A name worth keeping

'Mennonite' should be celebrated, not abandoned

Mar 12, 2018 by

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What’s in a name? For Tim Unruh of Hillsboro, Kan., it’s more than a hill of beans. His decision to name his Menno Beans coffee roasting venture after Menno Simons is an ode to his faith heritage and an ice-breaker to conversations with people who don’t know Mennonite from macchiato.

Unruh’s choice is countercultural, both in secular terms and the Anabaptist realm. As names go, Mennonite identity is in a perilous state.

Mennonite World Conference is evaluating a switch to embrace the broader umbrella of Anabaptism, which makes sense due to membership of Brethren in Christ groups. Other changes seem more designed to put distance between a group and the M-word.

Since at least 2016, Conservative Mennonite Conference has debated a name change. A switch to “Rosedale Network” was introduced last summer, when CMC executive director Brian Hershberger said “Mennonite” creates confusion by being associated with plain Anabaptists or progressive theology.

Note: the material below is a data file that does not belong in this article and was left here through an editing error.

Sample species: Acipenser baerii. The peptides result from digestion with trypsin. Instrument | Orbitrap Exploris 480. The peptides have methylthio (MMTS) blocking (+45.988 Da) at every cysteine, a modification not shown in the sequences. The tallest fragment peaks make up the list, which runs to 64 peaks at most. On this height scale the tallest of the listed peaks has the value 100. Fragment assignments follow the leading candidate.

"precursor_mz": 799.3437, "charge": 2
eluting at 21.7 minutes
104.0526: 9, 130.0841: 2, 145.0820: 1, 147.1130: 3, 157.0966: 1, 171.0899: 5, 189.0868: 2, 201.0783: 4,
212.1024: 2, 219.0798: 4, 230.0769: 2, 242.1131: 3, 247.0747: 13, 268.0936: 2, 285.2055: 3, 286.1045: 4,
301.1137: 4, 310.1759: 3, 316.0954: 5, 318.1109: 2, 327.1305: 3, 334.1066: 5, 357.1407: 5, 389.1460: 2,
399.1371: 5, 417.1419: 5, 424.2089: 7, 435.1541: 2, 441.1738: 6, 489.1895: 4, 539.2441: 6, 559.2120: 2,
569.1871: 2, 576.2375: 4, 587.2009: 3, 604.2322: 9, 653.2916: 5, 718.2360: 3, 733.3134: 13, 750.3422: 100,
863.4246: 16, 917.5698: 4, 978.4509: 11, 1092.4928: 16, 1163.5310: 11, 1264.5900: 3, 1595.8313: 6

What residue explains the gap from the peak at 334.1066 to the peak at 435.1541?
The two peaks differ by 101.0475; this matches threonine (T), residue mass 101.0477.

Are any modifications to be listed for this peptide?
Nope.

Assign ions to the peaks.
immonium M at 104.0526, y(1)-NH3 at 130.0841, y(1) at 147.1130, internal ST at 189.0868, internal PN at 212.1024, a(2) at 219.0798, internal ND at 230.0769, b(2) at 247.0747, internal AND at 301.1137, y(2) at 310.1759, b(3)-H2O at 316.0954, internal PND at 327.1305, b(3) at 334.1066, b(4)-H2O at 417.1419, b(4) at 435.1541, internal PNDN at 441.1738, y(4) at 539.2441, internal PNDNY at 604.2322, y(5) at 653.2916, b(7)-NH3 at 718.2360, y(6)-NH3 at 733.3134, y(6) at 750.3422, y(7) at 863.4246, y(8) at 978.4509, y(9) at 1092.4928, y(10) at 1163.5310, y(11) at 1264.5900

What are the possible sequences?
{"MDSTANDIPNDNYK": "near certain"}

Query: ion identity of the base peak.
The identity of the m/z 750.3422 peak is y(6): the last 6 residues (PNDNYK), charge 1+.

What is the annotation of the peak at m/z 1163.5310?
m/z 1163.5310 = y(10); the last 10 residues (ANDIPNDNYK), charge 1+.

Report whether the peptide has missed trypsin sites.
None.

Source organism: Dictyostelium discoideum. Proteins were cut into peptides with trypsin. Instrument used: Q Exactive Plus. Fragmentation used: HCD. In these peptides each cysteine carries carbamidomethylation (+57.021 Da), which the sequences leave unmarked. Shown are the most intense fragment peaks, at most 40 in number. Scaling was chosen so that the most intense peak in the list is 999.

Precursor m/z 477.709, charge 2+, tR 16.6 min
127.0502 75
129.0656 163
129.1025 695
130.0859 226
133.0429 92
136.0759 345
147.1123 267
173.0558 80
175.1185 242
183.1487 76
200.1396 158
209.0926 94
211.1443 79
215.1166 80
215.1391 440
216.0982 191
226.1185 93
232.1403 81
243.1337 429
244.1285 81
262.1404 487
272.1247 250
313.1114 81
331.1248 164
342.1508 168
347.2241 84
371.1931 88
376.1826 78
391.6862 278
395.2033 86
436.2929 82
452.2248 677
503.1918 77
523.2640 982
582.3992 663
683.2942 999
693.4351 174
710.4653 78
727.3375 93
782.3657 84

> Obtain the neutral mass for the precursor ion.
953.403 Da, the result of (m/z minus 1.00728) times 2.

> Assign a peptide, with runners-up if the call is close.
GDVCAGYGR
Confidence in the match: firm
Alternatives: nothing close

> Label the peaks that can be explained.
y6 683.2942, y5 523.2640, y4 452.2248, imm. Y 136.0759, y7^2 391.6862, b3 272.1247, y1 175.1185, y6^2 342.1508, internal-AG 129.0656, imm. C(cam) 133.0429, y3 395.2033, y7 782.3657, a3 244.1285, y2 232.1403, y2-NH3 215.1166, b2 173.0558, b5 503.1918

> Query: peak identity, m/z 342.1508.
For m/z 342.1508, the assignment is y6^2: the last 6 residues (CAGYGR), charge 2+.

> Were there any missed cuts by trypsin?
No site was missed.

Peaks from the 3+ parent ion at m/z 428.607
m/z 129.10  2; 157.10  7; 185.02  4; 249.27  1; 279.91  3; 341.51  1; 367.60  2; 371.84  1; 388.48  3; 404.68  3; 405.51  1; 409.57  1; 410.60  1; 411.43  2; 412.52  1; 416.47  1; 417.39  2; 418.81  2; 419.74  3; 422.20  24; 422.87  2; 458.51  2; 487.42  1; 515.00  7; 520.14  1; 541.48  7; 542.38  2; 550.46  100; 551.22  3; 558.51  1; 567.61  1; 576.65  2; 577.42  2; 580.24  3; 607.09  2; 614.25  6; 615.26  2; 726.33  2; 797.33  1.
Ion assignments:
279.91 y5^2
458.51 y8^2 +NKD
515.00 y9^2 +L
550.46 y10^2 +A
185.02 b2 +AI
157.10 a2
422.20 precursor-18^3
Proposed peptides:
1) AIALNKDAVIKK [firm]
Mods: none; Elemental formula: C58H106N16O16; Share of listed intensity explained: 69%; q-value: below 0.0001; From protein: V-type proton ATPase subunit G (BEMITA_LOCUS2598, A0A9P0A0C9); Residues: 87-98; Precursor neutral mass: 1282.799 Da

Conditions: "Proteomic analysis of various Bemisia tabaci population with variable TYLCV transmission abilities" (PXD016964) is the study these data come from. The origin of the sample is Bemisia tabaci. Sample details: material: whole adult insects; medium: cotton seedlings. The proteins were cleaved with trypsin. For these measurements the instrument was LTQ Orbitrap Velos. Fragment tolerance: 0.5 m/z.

The large and influential Weaverland Mennonite Church in East Earl, Pa., made the switch last year to Weaverland Anabaptist Faith Community.

When it rolled its seminary into Fresno (Calif.) Pacific University less than a decade ago, the U.S. Conference of Mennonite Breth­ren Churches changed the name from Mennonite Brethren Biblical Seminary to Fresno Pacific Biblical Seminary. Many MB congregations don’t have a reference to Mennonite or Anabaptist in the name, and the multisite network of congregations in Utah has USMB blessing to claim on its website to be nondenominational.

It seems every group that shifts away from using the word does so to escape the specter of strangeness. Do Christ’s followers — called to lives of nonconformity, citizens of a kingdom not of this world — just want to blend in?

There is nothing wrong with a church being weird. We’re called to it. John the Baptist and Jesus Christ gave Christians a road map for being considered strange by the rest of the world. Compromises made by the church to gain contemporary acceptance and power — be they in the time of Constantine or Trump — prove the admission isn’t worth the price.

Talking about passions isn’t tricky. But for some reason, it’s easier to evangelize on Facebook about a favorite caramel-swirl mocha frappuccino than to rave about where we go on Sunday morning that starts with an M. Unruh’s beans show us a way to have our coffee and drink it, too.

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